6 easy steps to interactive data visualization with processing

How to portray and explain complex problems? Numbers that are difficult to imagine must be presented clearly. And now, there is no better way, then to use interactive data visualization with processing. Suddenly, complicated data becomes simple to analyze and compare. Let’s see how to start working with data visualization in 6 easy steps.

1. Identify your goals

As with any tool or programming language, the use of interactive data visualizations with processing also requires setting your goals. First, identify what is it that you try to achieve. At some point you have to gather the raw data and present it in an wasy-to-understand, graphical way. The answer to this question is essential to create a visualization that will be useful to the client or recipient. The goal may be to support in making decisions through understanding the data better or to perceive features that may not yet have been discovered at this point.

2. Design a model

The human mind is fairly good at visualizing small numbers. As the numbers increase, it is getting harder and harder to imagine them. At some point you have to gather the raw data and present it in an easy-to-understand, graphical way. That is the reason why developing a conceptual model of how the data should be presented is so important. Building an intuitive dashboard with crucial data is not easy and definitely it takes a lot of time to prepare the final product.

3. Data Modeling

At this stage, it is important to return to working on the data. Interactive data visualization with processing requires obtaining all necessary information. Use data modeling to document each part of it and link it together in a logical whole. The analyst’s task is to become thoroughly acquainted with the content of the information as well as to carry out transformations between the data.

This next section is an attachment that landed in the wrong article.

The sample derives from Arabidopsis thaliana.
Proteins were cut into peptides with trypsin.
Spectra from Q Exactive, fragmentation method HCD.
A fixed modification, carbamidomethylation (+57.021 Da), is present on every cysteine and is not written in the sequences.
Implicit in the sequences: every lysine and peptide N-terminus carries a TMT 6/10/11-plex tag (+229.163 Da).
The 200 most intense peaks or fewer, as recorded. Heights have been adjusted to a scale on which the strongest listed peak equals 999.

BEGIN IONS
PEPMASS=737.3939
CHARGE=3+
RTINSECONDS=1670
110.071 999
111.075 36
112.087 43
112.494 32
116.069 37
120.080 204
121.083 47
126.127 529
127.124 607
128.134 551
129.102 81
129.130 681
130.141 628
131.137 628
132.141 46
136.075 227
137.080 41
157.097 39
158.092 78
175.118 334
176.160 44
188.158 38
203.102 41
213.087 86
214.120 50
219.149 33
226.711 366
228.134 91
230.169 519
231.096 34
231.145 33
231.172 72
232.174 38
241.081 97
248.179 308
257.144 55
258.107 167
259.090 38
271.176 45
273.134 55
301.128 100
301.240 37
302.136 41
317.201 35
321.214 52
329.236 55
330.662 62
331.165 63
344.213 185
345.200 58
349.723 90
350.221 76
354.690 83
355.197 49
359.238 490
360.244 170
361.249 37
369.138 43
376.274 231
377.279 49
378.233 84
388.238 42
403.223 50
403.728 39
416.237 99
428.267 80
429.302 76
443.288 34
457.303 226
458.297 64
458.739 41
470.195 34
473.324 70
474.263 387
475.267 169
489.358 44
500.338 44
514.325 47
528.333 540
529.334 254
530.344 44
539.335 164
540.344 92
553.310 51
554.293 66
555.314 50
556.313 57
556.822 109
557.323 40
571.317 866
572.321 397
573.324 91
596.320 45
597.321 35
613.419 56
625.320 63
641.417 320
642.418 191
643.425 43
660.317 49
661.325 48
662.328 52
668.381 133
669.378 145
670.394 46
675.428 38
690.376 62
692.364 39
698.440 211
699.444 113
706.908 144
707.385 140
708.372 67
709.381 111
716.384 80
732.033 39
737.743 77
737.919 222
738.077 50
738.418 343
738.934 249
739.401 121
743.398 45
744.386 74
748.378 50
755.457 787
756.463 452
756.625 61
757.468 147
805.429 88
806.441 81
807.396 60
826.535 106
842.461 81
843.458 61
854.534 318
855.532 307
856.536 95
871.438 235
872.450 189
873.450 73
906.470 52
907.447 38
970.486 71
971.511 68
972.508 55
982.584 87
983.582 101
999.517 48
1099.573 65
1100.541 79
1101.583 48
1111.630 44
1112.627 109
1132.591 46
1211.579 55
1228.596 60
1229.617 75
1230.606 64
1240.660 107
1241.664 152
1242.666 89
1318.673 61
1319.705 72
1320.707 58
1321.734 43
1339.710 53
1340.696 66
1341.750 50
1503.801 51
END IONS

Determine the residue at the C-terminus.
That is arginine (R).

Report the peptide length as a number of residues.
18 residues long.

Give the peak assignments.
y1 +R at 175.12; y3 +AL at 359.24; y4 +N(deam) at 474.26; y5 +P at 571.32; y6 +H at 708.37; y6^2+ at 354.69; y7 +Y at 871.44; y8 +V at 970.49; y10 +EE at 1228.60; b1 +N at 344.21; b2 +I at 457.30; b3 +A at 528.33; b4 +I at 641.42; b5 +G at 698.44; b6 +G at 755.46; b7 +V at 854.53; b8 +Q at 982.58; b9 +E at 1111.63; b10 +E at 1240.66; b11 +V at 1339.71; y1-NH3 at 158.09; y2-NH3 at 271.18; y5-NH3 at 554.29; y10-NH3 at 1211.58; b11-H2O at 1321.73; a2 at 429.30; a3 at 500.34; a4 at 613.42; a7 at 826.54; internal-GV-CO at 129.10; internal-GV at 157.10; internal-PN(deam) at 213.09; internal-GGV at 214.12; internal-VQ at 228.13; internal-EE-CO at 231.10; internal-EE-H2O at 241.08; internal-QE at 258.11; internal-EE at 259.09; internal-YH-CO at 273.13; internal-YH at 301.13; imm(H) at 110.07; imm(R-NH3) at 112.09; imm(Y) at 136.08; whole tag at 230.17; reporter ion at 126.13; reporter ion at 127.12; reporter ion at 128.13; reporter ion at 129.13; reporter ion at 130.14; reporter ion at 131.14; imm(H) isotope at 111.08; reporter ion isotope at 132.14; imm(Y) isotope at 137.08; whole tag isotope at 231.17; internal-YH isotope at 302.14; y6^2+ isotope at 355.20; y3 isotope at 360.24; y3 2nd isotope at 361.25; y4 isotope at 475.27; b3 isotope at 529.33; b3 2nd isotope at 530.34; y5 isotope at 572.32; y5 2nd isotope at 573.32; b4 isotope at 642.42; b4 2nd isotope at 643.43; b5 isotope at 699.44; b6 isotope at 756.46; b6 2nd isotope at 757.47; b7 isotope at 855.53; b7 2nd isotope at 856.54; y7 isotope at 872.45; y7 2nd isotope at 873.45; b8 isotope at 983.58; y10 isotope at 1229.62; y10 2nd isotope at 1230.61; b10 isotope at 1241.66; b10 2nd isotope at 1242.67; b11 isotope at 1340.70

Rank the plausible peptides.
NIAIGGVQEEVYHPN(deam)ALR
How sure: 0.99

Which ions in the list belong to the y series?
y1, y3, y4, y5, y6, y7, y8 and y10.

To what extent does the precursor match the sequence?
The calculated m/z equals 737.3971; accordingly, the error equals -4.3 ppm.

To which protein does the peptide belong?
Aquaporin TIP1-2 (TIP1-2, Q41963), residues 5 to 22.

4. Visualize data and models

At this point, after defining the data, it’s time to visualize all the collected information. Try starting with simple tables and lists that will reasonably present a large proportion of problems. Here, often incomprehensible information is being transferred to, hopefully, comprehensible visualizations. Prepare yourself to produce a few rounds of mock-ups. Remember that user interface design will only succeed if it is consulted on an ongoing basis with both experts and potential users.

5. Interpret the results

To optimally test visualized data, you will need to reach a representative audience. Try to identify consumers who are genuinely interested in the problem you are presenting. If they appreciate your project, they will recommend it further. In another case, it will be a clear sign, that you still have to work on it.

5. Stay up to date

Interactive data visualization is one of those types of data presentation that never stands still. Interactive visualizations will quickly become out of date if you don’t update and improve them. Ask yourself new questions, look for new connections between the information and make new hypotheses. More complex data presentation may not be the best solution so try to simplify the message as much as possible. And most importantly, never stop gathering feedback.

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